The Surprising Story Behind George Washington's Inaugural Bible

Daveblog, Flickr // CC BY-NC-ND 2.0
Daveblog, Flickr // CC BY-NC-ND 2.0 / Daveblog, Flickr // CC BY-NC-ND 2.0

When we witness the inauguration of the next President of the United States in about a year, the incoming POTUS will likely be sworn in using a special Bible. Some, like Lyndon B. Johnson, have chosen family Bibles. Others have selected a Bible used by a former president, which is what Barack Obama did in 2009 when he was sworn in with Abraham Lincoln's sacred tome.

A few have even chosen to use the Holy Grail of presidential Bibles—the one George Washington placed his hand on when he was sworn in on April 30, 1789. But that Bible, which is now a cherished relic of the United States, was originally nothing more than an afterthought.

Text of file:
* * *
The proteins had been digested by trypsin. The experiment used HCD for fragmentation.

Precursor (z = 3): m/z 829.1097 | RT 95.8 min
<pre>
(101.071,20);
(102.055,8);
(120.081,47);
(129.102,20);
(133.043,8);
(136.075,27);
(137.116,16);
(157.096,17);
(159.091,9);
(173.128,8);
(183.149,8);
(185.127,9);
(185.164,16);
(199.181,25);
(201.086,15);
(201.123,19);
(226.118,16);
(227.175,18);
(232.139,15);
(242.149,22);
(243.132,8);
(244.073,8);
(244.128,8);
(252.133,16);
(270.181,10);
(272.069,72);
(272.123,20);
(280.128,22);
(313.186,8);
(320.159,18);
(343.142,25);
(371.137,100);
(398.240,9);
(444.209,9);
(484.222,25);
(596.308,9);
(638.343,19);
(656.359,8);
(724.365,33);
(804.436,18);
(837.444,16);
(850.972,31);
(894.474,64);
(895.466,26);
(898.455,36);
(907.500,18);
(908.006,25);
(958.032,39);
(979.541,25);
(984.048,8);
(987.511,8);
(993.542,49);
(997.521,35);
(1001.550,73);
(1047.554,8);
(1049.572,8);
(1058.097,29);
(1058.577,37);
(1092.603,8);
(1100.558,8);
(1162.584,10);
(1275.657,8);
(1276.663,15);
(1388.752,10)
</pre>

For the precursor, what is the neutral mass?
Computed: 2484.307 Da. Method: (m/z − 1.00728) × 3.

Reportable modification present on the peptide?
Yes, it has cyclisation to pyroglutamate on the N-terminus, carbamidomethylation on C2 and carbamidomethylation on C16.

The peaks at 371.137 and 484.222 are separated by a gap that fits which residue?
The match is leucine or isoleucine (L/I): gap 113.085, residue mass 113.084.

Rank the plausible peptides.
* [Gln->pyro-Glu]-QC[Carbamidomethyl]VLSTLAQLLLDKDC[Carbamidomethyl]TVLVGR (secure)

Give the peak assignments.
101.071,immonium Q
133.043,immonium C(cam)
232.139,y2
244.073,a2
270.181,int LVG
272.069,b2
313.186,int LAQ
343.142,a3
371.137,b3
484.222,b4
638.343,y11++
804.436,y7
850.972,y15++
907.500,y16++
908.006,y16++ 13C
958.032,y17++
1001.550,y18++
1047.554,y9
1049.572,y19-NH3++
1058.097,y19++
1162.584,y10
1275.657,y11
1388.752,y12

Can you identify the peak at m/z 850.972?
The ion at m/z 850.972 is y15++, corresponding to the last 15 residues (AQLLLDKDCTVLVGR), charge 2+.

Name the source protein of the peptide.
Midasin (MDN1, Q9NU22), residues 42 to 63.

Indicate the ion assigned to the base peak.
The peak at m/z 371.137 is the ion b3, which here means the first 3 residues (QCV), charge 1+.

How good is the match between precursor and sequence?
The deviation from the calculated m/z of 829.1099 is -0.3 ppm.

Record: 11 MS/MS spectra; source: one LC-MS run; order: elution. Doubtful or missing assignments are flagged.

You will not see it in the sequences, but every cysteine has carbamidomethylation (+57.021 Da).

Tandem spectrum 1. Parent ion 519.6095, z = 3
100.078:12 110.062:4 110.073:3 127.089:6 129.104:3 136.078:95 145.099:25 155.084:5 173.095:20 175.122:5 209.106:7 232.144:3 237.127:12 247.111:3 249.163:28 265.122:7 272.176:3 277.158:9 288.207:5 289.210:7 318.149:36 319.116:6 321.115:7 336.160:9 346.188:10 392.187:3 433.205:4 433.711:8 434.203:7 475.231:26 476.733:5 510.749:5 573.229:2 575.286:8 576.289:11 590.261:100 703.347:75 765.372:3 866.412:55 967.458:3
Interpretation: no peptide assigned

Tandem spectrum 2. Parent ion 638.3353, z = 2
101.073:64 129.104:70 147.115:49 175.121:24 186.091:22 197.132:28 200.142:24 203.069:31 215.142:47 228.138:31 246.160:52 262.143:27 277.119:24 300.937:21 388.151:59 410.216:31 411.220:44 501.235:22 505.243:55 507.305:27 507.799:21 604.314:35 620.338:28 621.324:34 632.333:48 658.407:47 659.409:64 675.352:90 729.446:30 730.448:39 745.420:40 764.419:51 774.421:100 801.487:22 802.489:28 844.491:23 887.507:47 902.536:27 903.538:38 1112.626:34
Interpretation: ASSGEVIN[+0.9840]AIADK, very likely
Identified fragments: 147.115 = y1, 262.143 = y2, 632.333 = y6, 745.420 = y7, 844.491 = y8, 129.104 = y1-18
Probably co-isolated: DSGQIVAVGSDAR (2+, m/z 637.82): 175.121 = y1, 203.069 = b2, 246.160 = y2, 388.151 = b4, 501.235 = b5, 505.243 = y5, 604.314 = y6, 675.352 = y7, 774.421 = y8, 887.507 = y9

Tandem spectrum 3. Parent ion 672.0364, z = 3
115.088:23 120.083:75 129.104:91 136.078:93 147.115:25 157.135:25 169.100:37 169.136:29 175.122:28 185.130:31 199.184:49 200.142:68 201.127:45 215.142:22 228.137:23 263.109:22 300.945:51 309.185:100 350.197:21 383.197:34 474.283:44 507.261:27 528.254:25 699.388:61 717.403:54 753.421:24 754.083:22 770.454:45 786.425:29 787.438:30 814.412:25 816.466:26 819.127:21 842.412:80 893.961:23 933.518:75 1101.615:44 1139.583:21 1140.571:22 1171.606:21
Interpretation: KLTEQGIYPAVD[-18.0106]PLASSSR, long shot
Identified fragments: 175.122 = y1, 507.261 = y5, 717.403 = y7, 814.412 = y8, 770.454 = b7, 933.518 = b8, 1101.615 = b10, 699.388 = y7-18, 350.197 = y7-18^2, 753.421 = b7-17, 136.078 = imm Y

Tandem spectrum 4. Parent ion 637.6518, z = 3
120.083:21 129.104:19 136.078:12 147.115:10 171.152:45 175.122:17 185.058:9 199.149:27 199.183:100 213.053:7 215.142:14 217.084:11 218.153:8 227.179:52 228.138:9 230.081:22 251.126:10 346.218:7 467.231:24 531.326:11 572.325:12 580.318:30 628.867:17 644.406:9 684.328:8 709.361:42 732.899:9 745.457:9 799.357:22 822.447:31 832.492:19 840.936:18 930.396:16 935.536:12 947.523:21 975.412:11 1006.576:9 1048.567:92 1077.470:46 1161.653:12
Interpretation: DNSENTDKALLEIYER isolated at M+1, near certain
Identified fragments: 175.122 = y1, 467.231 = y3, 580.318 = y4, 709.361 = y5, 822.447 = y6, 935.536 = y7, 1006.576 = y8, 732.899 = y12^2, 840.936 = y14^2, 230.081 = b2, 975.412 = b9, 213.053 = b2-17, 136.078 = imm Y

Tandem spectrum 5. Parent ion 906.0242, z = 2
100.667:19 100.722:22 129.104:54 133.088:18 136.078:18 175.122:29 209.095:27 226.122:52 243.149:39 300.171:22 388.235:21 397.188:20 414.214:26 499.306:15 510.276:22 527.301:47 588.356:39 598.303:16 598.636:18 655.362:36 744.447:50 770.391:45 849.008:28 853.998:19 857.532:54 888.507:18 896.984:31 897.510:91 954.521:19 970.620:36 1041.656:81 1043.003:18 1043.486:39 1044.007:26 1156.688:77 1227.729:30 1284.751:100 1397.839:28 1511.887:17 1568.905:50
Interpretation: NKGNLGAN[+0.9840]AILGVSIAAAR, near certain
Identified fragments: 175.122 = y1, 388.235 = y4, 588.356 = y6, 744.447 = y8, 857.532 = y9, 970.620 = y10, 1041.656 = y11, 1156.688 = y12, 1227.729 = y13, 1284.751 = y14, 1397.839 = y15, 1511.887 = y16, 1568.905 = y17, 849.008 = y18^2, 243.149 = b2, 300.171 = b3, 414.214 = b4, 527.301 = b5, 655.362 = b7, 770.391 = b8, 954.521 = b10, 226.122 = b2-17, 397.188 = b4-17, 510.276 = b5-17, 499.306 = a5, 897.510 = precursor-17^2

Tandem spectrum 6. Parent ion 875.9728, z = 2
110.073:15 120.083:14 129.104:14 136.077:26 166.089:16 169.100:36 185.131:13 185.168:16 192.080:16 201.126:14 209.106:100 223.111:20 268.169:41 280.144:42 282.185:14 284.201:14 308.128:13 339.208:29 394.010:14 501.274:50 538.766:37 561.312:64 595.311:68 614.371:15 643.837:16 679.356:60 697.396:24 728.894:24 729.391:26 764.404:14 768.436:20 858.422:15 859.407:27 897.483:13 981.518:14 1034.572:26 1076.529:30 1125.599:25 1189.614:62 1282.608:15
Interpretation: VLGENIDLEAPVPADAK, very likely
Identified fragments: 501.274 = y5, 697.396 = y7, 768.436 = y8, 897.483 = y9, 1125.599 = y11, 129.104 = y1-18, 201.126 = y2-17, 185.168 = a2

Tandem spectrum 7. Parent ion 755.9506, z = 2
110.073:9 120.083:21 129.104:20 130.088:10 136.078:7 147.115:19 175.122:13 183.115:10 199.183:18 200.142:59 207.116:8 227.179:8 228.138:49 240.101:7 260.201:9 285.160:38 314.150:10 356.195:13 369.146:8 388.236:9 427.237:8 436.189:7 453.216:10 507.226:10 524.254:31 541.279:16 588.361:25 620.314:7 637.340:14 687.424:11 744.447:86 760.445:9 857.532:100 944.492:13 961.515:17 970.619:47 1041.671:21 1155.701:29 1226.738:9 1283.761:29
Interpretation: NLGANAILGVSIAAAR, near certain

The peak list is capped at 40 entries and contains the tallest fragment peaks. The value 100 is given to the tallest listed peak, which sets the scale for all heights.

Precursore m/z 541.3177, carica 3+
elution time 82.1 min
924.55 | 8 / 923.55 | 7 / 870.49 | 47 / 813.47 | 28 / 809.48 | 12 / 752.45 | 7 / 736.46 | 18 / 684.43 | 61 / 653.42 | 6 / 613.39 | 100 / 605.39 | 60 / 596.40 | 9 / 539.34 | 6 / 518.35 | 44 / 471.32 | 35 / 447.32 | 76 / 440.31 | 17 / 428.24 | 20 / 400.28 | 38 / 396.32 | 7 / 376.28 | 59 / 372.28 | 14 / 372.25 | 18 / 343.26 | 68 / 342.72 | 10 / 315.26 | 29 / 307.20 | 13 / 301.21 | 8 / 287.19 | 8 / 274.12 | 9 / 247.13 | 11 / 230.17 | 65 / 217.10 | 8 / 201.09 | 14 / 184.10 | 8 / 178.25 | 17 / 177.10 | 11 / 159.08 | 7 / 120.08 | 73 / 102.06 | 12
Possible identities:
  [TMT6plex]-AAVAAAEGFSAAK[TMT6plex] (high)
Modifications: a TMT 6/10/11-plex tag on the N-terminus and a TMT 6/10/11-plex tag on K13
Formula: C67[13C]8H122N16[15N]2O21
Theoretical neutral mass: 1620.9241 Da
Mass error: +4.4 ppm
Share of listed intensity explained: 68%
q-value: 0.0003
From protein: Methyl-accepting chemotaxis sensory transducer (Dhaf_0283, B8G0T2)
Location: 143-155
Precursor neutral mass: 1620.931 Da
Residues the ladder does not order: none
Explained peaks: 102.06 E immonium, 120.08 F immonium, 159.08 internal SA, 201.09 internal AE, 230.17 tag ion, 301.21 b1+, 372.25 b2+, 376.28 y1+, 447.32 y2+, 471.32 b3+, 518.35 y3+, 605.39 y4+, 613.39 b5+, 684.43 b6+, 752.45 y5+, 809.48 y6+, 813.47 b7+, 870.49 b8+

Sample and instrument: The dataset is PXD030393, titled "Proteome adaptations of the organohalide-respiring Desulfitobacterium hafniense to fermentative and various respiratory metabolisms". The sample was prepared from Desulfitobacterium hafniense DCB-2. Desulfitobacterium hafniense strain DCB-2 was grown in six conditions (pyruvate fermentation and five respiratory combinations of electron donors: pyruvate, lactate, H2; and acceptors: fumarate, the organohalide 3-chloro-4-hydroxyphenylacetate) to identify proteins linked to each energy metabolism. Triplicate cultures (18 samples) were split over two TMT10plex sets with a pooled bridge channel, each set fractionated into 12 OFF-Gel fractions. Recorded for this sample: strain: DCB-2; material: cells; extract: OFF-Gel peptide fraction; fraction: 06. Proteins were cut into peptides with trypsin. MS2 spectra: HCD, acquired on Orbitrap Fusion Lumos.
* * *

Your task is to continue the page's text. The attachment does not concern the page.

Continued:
Washington’s inauguration took place not in D.C., but at Federal Hall in New York, where Congress met at the time. Everything else had been prepared for the ceremony when someone realized that no one had brought a Holy Bible for Washington to swear on. Jacob Morton, a Mason and the Master of nearby St. John’s Lodge, offered to run and grab the Bible from the altar at St. John’s. With no other options readily available, Chancellor of New York Robert Livingston gladly took him up on it. During the ceremony, Washington placed his right hand on the text, which was open to Genesis 49:13. (Don’t search too hard for any meaning—the Library of Congress says it was “opened at random due to haste.”)

Once the inauguration was over, the Bible was returned to St. John’s Lodge No. 1, and it still belongs to the Lodge today. When the Masons are not using it, they often display the George Washington Inaugural Bible at Federal Hall. They’ve also allowed it to be used in inaugurations for Warren G. Harding, Dwight D. Eisenhower, Jimmy Carter, and George H.W. Bush. George W. Bush hoped to use it at his inauguration in 2001, but it was raining and no one wanted to risk damaging such a precious artifact.

Appropriately, the Bible was also used in Washington’s funeral procession and the dedication of the Washington Monument.